My biography begins in the Sierras, a child on pack trips with my parents, my photographer father, my writer mother. It begins in my first views of the wild places that became the subject for my own photography, but more than that, the places that have offered me a lifetime of solace, of adventure, of joy.
Our childhoods set our paths. Finding in them the directions we wish to go, the paths lead us deeper and deeper into our lives. I was lucky. I watched my father do the work that led me into my own work. I helped him in that work . . . as a young child as his model, as a teenager, printing his black and white photographs.
I made my first photographs as a teenager in the late 1950s, and had my first photographs published as front and back covers of Arizona Highways when Raymond Carlson was editor, and I was still in high school. There was never any question of my career. My education in photography and in art — both at Rochester Institute of Technology in Rochester, NY, and the Los Angeles Art Center School of Design — provided me with the formality of a degree in photography, and an understanding of the technology of the time, but I felt — and continue to feel — that my most profound learning experiences were in the field. Even now, as the technology of photography explodes in directions undreamed of in my early days, and as I continue to learn, to expand in new directions, it is nature that remains my teacher.
Although my work has been shown in numerous exhibitions, including Santa Barbara Museum of Art, Phoenix Art Museum, Center for Creative Photography, Museum of Northern Arizona in Flagstaff , what is most enduring are the more than 50 exhibit format books I’ve published. The books allow me to share in depth the subjects — the landscapes — that inspire me. Two of these (and a number of articles) have been done with my wife, the writer Ruth Rudner.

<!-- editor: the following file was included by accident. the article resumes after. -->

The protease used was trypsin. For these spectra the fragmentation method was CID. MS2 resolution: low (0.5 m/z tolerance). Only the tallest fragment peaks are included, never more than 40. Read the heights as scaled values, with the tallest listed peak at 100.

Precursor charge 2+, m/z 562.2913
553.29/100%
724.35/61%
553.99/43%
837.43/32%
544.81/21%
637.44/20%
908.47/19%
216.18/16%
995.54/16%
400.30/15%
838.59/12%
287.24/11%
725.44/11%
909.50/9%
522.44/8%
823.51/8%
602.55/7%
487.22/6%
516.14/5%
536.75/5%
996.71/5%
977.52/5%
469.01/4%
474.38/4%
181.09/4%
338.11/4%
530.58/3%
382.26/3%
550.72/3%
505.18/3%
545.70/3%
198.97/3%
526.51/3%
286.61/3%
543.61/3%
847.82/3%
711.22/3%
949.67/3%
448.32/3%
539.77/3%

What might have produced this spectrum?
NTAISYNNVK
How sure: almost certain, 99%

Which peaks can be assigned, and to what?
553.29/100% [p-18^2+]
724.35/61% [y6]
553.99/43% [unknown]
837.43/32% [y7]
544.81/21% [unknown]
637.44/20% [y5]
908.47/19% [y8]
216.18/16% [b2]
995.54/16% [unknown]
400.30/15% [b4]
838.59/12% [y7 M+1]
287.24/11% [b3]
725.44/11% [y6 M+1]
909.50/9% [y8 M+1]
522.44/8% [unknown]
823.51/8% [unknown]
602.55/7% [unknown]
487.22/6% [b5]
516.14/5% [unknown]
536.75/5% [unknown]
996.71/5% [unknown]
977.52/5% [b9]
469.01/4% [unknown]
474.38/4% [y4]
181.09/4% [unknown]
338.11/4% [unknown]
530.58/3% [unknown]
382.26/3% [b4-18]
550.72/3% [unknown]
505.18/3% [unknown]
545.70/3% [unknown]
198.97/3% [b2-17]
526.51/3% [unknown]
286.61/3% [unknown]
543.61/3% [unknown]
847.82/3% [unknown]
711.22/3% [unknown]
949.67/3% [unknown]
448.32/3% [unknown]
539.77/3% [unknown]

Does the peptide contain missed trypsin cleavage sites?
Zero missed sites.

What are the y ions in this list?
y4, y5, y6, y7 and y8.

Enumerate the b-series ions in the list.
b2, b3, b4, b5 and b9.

I am among the archived photographers at the Center for Creative Photography at the University of Arizona, Tucson, short-listed for this honor by Ansel Adams, founder, with John Schaefer, of the CCP.
As a two-time Canon Explorer of Light, I worked with the Canon Systems cameras that were the mainstay of my 35mm work. Participation in a UNESCO/Panasonic sponsored project to photograph World Heritage Sites propelled me into learning to photograph with digital cameras. I revel in the freedom these cameras bring. But, for me, photography — with any kind of camera — is a matter of seeing.
Perhaps, for me, all of life is that. Which makes my biography quite simple. I photograph as I see. I see what is wild. I care that my photography speak for the wild beauty I treasure. I care that my children, Zandria and Marc, both photographers, continue that legacy.
Do biographies have a beginning and
an end? Or do they simply have a continuing mission in the work one
does . . . . for me, the journey continues . . . .